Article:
- Aesthetics and music blend effortlessly into the Star Wars universe
- Little to do with Episodes, other than small glimpses of the Empire, with no Jedis in sight
- Enjoyable plot, but a little too busy and over-stuffed at times
- Doesn’t tie up story as neatly as Rogue One, but unanswered questions place it more solidly in the wider universe of Star Wars
- Lacks a distinct personality, something original directors Lord and Miller could have achieved…
- Ehrenreich and Glover are exceptional as young versions of Han and Lando, evoking the original performances brilliantly
- Finally we see more Chewie than in the last few films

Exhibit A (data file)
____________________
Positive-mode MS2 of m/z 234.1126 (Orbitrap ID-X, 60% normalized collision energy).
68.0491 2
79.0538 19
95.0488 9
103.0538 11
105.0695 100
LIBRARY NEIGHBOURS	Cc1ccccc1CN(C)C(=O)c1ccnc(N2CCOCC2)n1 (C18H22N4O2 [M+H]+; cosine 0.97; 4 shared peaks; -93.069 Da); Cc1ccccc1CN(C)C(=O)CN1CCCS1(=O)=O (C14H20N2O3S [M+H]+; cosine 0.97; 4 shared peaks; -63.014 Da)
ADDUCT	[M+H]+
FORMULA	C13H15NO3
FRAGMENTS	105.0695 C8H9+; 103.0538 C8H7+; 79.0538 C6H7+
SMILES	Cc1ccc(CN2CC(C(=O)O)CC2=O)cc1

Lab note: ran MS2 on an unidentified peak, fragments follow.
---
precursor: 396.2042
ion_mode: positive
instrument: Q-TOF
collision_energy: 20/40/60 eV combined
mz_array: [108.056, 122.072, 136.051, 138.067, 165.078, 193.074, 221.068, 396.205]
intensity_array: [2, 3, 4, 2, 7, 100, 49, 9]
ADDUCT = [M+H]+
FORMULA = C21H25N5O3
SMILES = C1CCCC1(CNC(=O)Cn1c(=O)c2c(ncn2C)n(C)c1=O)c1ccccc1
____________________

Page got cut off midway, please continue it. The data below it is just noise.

- L3-37 is a throwaway droid and more should have been done with Beckett, but characters Qi’ra and Dryden Vos make up for it
There’s no denying how Star Wars came back with a vengeance after Disney bought it to add to their ever-expanding Empire (pun intended). Mostly, this has been a good thing for fans of series (especially if you liked The Last Jedi, the Episode that split fans massively). Many have welcomed the idea of prequels and spin-offs, eager for the chance to explore characters’ pasts and aspects of the galaxy far, far away that we’ve never seen before. The first of their Star Wars Story anthology, Rogue One, worked well, many saying it seemed refreshing to see this universe outside the confines of the Jedi-dominated episodes. It still proves to be an exciting idea with Solo: A Star Wars Story, although it does still leave a little more to be desired. Still, there’s no denying how enjoyable the film is nevertheless.